The U.S. unemployment rate fell to 3.6% in March

U.S. job creation continued at a brisk pace in March, with the unemployment rate falling to a new two-year low of 3.6% and wages rising again, which could prompt the Federal Reserve (Fed) to raise its interest rate by 50 basis points in May, or half a percent.

The employment report released by the Labor Department showed that the number of Americans working in the nonfarm payroll sector increased by 431,000 last month.

February’s data were also revised upward, showing an increase of 750,000 jobs instead of the previously reported 678,000. Economists polled by Reuters had forecast an increase of 490,000.

The unemployment rate fell during the month from 3.8 percent to 3.6 percent, the lowest since February 2020, while at 5.0 percent the employment situation is already traditionally considered good.

The report underscores that growth in the labor market comes despite the fact that the U.S. economy has recently faced numerous challenges, including rising inflation, tighter monetary policy, and Russia’s war against Ukraine, which has further strained global supply chains and added to price pressures.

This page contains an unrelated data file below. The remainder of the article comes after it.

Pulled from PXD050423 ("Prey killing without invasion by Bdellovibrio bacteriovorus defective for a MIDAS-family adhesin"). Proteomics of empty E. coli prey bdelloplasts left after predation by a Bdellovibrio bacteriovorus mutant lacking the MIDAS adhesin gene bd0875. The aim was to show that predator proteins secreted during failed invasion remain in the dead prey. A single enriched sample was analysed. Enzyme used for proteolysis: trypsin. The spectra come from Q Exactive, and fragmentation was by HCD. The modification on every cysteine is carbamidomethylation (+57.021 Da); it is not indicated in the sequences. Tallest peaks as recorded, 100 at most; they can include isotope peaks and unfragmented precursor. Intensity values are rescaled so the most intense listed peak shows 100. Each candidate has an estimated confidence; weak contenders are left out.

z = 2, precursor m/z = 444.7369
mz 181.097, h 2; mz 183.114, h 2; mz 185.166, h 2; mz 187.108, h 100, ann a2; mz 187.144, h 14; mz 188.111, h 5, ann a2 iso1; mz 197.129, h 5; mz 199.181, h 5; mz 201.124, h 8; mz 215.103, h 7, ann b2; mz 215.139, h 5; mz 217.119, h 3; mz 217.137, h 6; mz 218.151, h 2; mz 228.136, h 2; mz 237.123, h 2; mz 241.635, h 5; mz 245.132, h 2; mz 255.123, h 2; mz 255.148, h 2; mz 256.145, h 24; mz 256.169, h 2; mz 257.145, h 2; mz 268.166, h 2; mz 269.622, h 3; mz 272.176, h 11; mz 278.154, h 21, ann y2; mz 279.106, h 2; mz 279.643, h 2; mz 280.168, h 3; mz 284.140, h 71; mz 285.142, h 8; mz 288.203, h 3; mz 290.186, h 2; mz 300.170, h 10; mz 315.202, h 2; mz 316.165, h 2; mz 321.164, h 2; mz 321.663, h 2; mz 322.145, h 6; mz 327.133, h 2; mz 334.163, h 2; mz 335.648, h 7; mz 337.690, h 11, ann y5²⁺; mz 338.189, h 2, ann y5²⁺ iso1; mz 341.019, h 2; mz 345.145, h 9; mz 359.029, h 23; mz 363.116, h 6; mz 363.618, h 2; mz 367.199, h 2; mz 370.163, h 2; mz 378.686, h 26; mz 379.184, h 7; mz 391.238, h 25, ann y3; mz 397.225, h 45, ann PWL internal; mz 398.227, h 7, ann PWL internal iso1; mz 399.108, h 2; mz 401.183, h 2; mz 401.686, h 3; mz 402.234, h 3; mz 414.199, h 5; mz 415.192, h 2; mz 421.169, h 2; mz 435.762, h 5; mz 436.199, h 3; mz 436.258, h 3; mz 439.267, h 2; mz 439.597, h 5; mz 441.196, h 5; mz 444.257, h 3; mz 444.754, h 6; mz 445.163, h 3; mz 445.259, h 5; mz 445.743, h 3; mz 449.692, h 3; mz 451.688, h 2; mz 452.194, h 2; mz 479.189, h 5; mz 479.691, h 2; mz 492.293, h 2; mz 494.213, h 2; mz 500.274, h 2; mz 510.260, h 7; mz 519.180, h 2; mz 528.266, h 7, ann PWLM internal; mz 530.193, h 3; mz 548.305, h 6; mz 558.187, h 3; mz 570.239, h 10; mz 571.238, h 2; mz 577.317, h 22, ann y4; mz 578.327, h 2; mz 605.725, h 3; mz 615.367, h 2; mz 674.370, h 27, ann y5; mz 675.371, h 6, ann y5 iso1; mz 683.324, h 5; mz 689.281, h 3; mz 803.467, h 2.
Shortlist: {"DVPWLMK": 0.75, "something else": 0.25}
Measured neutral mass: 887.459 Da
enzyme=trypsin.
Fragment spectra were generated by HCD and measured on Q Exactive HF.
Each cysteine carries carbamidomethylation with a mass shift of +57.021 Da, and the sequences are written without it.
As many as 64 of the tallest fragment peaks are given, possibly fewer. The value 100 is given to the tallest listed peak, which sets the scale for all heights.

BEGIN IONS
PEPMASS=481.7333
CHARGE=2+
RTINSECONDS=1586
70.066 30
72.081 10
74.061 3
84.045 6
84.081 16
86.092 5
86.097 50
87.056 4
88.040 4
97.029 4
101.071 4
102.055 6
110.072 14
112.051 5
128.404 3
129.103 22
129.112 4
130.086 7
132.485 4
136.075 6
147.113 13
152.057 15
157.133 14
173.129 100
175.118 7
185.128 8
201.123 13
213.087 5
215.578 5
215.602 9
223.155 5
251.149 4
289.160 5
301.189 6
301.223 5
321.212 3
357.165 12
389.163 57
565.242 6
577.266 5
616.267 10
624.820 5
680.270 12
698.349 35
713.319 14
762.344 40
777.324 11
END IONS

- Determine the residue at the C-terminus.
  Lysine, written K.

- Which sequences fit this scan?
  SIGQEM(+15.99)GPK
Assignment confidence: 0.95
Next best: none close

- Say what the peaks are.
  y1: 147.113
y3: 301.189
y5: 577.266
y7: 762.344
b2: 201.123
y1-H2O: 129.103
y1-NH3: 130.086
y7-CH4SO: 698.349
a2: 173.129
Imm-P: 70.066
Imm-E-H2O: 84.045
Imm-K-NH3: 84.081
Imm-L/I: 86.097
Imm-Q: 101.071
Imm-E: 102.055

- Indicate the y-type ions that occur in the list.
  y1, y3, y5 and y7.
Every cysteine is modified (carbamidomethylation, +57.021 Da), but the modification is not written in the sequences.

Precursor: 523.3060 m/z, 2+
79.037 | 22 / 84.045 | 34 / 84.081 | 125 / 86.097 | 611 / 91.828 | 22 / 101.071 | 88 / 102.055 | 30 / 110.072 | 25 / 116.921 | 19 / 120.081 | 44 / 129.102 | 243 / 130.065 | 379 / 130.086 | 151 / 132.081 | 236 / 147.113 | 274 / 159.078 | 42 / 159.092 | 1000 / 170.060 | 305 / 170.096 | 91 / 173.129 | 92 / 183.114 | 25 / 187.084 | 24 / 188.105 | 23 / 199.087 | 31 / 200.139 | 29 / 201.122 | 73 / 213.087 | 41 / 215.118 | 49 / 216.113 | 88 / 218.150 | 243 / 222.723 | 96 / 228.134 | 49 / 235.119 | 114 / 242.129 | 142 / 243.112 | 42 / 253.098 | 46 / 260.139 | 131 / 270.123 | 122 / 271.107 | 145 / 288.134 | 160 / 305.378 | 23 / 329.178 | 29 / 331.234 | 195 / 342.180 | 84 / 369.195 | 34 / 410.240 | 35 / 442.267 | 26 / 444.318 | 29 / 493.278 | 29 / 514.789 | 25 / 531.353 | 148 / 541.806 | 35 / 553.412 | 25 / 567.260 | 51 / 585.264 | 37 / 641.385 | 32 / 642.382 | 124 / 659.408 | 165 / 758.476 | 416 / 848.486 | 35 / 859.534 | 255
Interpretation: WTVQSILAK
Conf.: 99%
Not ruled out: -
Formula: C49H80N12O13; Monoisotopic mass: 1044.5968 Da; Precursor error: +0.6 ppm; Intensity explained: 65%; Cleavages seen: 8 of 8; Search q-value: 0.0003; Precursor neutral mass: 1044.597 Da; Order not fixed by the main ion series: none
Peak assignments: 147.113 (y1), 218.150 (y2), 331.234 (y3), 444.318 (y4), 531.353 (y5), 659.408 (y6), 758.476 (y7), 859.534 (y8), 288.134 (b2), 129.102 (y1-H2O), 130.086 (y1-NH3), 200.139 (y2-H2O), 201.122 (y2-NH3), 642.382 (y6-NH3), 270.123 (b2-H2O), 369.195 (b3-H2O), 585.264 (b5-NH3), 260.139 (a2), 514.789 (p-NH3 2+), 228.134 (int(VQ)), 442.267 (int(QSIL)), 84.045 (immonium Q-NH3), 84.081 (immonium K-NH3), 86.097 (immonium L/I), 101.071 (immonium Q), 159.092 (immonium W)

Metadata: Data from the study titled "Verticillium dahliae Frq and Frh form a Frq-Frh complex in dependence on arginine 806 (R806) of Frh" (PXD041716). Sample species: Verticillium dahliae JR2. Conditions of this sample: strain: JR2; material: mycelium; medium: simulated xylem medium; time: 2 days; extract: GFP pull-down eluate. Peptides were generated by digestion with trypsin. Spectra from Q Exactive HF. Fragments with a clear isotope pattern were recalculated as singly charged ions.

Last month, the Fed raised its policy rate by 25 basis points (a quarter of one percent), the first increase in more than three years.

Fed Chairman Jerome Powell said the other day that the U.S. central bank should raise rates “quickly” and perhaps “more aggressively” to prevent high inflation rates from taking hold.

The March jobs report and consumer price data, to be released April 12, will be central to the Fed’s decision to raise interest rates at its May 3-4 meeting.

The job growth is due to a sharp decline in COVID-19 infections, which has led to the lifting of coronavirus restrictions across the country. So far, there is no indication that the Russia-Ukraine war, which has resulted in gasoline prices exceeding $4 a gallon, has affected the job market.

According to the government on Tuesday, a record 11.3 million job openings were recorded on the last day of February, bringing the gap between the number of unfilled jobs and potential workers to 3.0 percent of the total labor force.

With the labor force still in short supply, average hourly earnings rose 0.4% after rising 0.1% in February. For the month, this raised the annual wage increase from 5.2% to 5.6%.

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